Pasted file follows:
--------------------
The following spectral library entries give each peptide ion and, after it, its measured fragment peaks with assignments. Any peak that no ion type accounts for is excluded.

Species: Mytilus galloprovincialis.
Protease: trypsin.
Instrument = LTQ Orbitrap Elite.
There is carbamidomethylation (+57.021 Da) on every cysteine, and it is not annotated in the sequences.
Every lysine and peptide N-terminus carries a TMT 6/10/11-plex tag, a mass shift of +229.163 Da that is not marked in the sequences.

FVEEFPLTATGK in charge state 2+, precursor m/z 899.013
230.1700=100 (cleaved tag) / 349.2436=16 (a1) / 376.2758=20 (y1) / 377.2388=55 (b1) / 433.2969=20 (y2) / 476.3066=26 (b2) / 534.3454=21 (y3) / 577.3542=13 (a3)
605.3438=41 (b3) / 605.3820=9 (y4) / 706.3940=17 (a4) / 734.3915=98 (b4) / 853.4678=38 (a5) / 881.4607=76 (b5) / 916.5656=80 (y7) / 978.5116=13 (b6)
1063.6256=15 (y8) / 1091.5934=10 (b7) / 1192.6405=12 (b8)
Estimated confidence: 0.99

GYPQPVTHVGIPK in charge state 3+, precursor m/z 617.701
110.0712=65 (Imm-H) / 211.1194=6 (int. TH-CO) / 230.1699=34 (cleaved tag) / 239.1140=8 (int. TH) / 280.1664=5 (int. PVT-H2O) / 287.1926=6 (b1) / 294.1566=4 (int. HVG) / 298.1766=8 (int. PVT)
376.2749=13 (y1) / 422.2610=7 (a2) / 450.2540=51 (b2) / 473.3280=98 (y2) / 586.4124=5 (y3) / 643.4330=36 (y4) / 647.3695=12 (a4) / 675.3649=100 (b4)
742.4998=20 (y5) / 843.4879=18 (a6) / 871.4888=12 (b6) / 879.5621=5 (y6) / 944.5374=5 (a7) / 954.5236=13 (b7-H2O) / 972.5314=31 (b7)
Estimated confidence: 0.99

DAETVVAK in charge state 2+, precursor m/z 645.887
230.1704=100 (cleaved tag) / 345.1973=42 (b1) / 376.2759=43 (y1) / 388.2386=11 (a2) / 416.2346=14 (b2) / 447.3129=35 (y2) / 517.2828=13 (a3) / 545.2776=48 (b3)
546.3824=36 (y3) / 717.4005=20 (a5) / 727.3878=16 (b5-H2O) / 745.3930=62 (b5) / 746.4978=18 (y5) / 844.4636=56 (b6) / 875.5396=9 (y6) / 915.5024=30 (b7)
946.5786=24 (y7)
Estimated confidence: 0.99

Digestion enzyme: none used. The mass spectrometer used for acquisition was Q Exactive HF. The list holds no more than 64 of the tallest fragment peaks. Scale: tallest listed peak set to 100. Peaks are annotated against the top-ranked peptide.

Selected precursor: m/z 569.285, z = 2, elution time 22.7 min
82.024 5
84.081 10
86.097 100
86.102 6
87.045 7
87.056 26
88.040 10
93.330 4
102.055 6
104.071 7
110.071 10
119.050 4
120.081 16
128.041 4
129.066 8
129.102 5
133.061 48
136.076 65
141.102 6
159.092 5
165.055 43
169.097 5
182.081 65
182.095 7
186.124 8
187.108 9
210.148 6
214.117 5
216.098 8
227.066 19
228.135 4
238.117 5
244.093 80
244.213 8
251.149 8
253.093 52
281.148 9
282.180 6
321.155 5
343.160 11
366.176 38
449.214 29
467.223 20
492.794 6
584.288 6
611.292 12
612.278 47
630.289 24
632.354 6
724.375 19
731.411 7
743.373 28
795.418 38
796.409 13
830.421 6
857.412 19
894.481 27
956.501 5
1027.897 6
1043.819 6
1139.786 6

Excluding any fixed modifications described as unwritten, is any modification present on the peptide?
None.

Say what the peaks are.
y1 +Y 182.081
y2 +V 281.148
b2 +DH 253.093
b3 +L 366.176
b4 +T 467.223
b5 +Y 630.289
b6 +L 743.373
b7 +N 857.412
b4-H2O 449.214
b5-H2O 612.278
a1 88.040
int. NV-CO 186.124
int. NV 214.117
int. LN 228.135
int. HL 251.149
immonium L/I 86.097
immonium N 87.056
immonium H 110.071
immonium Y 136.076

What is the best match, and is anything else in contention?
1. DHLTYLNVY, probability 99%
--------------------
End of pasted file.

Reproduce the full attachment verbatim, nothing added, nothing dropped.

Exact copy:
The following spectral library entries give each peptide ion and, after it, its measured fragment peaks with assignments. Any peak that no ion type accounts for is excluded.

Species: Mytilus galloprovincialis.
Protease: trypsin.
Instrument = LTQ Orbitrap Elite.
There is carbamidomethylation (+57.021 Da) on every cysteine, and it is not annotated in the sequences.
Every lysine and peptide N-terminus carries a TMT 6/10/11-plex tag, a mass shift of +229.163 Da that is not marked in the sequences.

FVEEFPLTATGK in charge state 2+, precursor m/z 899.013
230.1700=100 (cleaved tag) / 349.2436=16 (a1) / 376.2758=20 (y1) / 377.2388=55 (b1) / 433.2969=20 (y2) / 476.3066=26 (b2) / 534.3454=21 (y3) / 577.3542=13 (a3)
605.3438=41 (b3) / 605.3820=9 (y4) / 706.3940=17 (a4) / 734.3915=98 (b4) / 853.4678=38 (a5) / 881.4607=76 (b5) / 916.5656=80 (y7) / 978.5116=13 (b6)
1063.6256=15 (y8) / 1091.5934=10 (b7) / 1192.6405=12 (b8)
Estimated confidence: 0.99

GYPQPVTHVGIPK in charge state 3+, precursor m/z 617.701
110.0712=65 (Imm-H) / 211.1194=6 (int. TH-CO) / 230.1699=34 (cleaved tag) / 239.1140=8 (int. TH) / 280.1664=5 (int. PVT-H2O) / 287.1926=6 (b1) / 294.1566=4 (int. HVG) / 298.1766=8 (int. PVT)
376.2749=13 (y1) / 422.2610=7 (a2) / 450.2540=51 (b2) / 473.3280=98 (y2) / 586.4124=5 (y3) / 643.4330=36 (y4) / 647.3695=12 (a4) / 675.3649=100 (b4)
742.4998=20 (y5) / 843.4879=18 (a6) / 871.4888=12 (b6) / 879.5621=5 (y6) / 944.5374=5 (a7) / 954.5236=13 (b7-H2O) / 972.5314=31 (b7)
Estimated confidence: 0.99

DAETVVAK in charge state 2+, precursor m/z 645.887
230.1704=100 (cleaved tag) / 345.1973=42 (b1) / 376.2759=43 (y1) / 388.2386=11 (a2) / 416.2346=14 (b2) / 447.3129=35 (y2) / 517.2828=13 (a3) / 545.2776=48 (b3)
546.3824=36 (y3) / 717.4005=20 (a5) / 727.3878=16 (b5-H2O) / 745.3930=62 (b5) / 746.4978=18 (y5) / 844.4636=56 (b6) / 875.5396=9 (y6) / 915.5024=30 (b7)
946.5786=24 (y7)
Estimated confidence: 0.99

Digestion enzyme: none used. The mass spectrometer used for acquisition was Q Exactive HF. The list holds no more than 64 of the tallest fragment peaks. Scale: tallest listed peak set to 100. Peaks are annotated against the top-ranked peptide.

Selected precursor: m/z 569.285, z = 2, elution time 22.7 min
82.024 5
84.081 10
86.097 100
86.102 6
87.045 7
87.056 26
88.040 10
93.330 4
102.055 6
104.071 7
110.071 10
119.050 4
120.081 16
128.041 4
129.066 8
129.102 5
133.061 48
136.076 65
141.102 6
159.092 5
165.055 43
169.097 5
182.081 65
182.095 7
186.124 8
187.108 9
210.148 6
214.117 5
216.098 8
227.066 19
228.135 4
238.117 5
244.093 80
244.213 8
251.149 8
253.093 52
281.148 9
282.180 6
321.155 5
343.160 11
366.176 38
449.214 29
467.223 20
492.794 6
584.288 6
611.292 12
612.278 47
630.289 24
632.354 6
724.375 19
731.411 7
743.373 28
795.418 38
796.409 13
830.421 6
857.412 19
894.481 27
956.501 5
1027.897 6
1043.819 6
1139.786 6

Excluding any fixed modifications described as unwritten, is any modification present on the peptide?
None.

Say what the peaks are.
y1 +Y 182.081
y2 +V 281.148
b2 +DH 253.093
b3 +L 366.176
b4 +T 467.223
b5 +Y 630.289
b6 +L 743.373
b7 +N 857.412
b4-H2O 449.214
b5-H2O 612.278
a1 88.040
int. NV-CO 186.124
int. NV 214.117
int. LN 228.135
int. HL 251.149
immonium L/I 86.097
immonium N 87.056
immonium H 110.071
immonium Y 136.076

What is the best match, and is anything else in contention?
1. DHLTYLNVY, probability 99%